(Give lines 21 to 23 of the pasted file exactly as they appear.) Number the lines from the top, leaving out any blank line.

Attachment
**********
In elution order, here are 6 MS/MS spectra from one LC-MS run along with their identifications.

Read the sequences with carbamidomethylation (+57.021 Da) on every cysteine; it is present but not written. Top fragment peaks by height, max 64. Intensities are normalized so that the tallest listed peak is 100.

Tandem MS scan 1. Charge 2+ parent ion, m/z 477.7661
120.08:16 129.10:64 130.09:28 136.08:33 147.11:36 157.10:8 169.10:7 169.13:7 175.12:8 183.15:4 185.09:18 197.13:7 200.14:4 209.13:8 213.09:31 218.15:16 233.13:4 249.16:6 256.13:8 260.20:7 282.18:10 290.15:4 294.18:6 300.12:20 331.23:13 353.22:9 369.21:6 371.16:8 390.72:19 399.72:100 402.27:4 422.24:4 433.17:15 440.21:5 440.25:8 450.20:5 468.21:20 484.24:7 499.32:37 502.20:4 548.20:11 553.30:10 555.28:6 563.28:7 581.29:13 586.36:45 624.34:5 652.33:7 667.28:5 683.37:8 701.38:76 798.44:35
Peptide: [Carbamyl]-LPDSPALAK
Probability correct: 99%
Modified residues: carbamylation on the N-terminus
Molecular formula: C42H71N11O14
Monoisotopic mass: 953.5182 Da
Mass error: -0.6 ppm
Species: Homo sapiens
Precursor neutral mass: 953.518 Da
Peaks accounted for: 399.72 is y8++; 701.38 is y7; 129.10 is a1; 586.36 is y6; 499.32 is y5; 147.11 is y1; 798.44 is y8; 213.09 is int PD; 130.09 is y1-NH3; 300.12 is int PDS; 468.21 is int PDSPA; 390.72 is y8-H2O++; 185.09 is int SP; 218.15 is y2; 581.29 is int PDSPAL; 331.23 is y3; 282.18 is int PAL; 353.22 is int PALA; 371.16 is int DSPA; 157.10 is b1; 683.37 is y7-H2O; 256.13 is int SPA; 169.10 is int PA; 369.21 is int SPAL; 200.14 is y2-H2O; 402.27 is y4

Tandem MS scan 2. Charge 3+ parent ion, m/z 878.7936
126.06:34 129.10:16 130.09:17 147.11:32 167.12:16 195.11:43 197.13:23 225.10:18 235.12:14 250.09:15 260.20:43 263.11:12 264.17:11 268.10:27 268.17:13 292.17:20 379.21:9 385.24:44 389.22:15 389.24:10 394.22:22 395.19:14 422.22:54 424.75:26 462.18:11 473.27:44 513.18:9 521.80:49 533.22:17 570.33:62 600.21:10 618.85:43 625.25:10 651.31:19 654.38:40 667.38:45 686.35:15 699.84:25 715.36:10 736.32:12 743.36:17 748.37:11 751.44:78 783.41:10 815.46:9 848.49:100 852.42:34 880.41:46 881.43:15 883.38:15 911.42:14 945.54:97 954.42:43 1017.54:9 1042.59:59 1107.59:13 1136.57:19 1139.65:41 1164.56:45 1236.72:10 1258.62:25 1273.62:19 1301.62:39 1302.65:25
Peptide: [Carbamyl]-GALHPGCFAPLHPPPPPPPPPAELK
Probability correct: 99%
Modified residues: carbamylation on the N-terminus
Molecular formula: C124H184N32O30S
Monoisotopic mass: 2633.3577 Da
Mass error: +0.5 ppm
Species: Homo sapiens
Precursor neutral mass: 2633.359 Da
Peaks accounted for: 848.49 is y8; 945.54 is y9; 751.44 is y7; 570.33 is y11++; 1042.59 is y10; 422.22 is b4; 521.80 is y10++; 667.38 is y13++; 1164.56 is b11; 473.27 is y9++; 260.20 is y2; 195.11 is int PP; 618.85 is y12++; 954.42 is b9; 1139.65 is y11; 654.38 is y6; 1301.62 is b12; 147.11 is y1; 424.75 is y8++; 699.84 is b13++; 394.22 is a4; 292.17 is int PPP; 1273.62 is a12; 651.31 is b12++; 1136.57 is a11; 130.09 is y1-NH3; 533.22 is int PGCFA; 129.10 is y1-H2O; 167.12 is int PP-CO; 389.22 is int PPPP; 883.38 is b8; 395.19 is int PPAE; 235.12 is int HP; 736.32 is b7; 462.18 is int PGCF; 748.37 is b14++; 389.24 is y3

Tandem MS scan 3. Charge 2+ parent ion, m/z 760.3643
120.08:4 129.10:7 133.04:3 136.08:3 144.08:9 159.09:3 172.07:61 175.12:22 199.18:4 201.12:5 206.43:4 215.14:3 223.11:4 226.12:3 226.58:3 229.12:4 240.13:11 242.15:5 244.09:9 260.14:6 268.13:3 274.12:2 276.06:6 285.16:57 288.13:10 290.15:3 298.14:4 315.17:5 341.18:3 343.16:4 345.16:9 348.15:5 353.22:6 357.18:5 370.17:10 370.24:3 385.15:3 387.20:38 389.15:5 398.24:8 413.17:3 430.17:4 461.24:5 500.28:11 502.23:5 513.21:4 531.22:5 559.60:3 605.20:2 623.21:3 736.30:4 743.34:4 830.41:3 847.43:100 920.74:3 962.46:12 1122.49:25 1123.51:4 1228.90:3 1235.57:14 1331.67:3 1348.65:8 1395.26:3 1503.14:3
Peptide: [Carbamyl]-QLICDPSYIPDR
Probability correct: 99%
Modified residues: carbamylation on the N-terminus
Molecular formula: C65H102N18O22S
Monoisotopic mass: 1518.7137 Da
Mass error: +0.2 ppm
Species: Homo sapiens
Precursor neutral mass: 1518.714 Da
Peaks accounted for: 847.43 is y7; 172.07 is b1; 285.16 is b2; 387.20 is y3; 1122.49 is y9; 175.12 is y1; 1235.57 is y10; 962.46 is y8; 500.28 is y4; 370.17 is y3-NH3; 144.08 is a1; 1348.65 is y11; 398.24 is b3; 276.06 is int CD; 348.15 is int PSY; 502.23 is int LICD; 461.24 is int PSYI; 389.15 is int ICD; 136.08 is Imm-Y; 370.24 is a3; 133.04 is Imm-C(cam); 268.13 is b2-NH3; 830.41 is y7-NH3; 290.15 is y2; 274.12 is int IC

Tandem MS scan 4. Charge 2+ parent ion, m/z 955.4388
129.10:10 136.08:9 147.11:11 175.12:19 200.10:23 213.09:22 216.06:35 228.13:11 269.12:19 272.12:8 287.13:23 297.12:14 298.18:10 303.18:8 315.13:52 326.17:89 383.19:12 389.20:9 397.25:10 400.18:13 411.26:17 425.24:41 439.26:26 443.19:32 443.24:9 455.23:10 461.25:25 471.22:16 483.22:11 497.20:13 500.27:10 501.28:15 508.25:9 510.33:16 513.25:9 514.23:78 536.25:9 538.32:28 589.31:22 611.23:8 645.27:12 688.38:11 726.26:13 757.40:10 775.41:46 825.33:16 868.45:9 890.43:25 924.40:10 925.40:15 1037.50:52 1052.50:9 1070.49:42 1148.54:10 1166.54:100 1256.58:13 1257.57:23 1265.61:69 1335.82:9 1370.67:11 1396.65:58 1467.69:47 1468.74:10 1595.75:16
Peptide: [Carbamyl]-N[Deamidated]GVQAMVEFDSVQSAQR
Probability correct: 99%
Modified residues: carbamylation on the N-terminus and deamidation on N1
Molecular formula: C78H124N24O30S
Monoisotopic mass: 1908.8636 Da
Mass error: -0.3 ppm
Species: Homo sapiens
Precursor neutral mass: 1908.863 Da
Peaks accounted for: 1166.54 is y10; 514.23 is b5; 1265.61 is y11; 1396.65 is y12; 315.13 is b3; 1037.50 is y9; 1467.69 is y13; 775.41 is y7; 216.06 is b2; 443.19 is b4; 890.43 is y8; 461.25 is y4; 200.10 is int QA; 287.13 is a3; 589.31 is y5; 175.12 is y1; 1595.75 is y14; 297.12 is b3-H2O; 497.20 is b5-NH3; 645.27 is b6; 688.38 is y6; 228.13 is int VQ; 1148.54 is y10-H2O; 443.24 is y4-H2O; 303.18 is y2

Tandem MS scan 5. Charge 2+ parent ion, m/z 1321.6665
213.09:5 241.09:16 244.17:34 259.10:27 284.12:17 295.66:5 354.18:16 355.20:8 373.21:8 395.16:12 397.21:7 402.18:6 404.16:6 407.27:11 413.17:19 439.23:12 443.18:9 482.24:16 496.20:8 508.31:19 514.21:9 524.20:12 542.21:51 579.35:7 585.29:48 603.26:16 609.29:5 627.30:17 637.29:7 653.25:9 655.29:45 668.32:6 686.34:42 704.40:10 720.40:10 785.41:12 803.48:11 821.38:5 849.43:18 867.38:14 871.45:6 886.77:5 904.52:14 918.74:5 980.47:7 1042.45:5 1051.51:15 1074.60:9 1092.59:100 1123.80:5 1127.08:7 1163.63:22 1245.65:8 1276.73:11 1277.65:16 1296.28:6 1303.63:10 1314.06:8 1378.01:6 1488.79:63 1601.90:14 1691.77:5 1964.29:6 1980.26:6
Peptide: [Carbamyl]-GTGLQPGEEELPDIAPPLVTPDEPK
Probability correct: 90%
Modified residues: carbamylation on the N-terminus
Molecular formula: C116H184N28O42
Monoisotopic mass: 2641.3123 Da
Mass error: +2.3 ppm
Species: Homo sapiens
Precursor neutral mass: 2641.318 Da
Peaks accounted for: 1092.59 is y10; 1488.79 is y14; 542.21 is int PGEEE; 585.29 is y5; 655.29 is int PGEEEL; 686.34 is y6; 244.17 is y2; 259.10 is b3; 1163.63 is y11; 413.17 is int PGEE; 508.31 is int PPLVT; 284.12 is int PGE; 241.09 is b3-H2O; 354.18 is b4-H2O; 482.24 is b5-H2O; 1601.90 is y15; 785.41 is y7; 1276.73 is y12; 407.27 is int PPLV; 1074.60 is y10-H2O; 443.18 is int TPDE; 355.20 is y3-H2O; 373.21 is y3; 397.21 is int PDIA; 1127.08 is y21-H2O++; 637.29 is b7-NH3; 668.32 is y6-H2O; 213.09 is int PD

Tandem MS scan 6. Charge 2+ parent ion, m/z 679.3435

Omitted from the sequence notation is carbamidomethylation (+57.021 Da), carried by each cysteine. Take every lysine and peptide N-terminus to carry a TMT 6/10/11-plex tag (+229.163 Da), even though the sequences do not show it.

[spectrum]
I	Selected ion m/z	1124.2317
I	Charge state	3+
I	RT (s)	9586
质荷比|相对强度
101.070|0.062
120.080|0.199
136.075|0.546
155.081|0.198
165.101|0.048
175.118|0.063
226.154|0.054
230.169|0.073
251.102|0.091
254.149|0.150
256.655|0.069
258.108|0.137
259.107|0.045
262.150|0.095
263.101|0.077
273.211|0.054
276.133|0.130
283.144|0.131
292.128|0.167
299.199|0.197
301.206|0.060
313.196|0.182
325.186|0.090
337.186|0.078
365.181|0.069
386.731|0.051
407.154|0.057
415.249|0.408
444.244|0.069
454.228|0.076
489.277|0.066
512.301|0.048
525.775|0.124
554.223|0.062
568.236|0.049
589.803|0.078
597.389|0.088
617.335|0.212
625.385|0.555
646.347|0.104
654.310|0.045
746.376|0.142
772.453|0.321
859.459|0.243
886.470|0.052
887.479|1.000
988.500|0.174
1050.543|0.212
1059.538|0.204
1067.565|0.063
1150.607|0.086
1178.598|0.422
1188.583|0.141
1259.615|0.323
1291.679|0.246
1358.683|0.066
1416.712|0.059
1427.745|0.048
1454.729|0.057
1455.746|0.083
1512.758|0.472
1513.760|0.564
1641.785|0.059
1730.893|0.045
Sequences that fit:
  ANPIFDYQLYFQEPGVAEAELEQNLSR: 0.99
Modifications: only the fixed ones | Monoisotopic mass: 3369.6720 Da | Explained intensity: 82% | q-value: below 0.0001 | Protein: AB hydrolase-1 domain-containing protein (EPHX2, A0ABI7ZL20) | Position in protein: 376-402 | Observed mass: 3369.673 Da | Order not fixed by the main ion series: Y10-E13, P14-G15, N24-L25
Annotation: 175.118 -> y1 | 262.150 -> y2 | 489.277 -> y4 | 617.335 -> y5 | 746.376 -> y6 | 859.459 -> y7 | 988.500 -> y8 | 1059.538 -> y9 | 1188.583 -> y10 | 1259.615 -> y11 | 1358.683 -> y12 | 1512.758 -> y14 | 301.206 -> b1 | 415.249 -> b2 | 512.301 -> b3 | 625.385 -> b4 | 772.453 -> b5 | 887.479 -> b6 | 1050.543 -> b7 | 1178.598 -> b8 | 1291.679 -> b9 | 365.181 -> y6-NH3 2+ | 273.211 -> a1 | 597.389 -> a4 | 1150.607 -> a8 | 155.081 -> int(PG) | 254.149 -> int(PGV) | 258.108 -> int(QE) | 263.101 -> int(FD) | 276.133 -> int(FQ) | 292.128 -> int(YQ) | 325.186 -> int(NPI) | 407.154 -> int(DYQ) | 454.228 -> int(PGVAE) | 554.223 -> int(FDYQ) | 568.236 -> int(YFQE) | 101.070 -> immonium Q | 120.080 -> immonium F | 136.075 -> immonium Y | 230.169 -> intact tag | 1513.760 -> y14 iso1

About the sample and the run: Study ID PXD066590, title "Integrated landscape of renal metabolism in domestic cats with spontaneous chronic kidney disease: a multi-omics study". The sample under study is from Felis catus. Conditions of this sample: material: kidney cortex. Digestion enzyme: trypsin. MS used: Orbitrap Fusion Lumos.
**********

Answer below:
Mass error: +0.5 ppm
Species: Homo sapiens
Precursor neutral mass: 2633.359 Da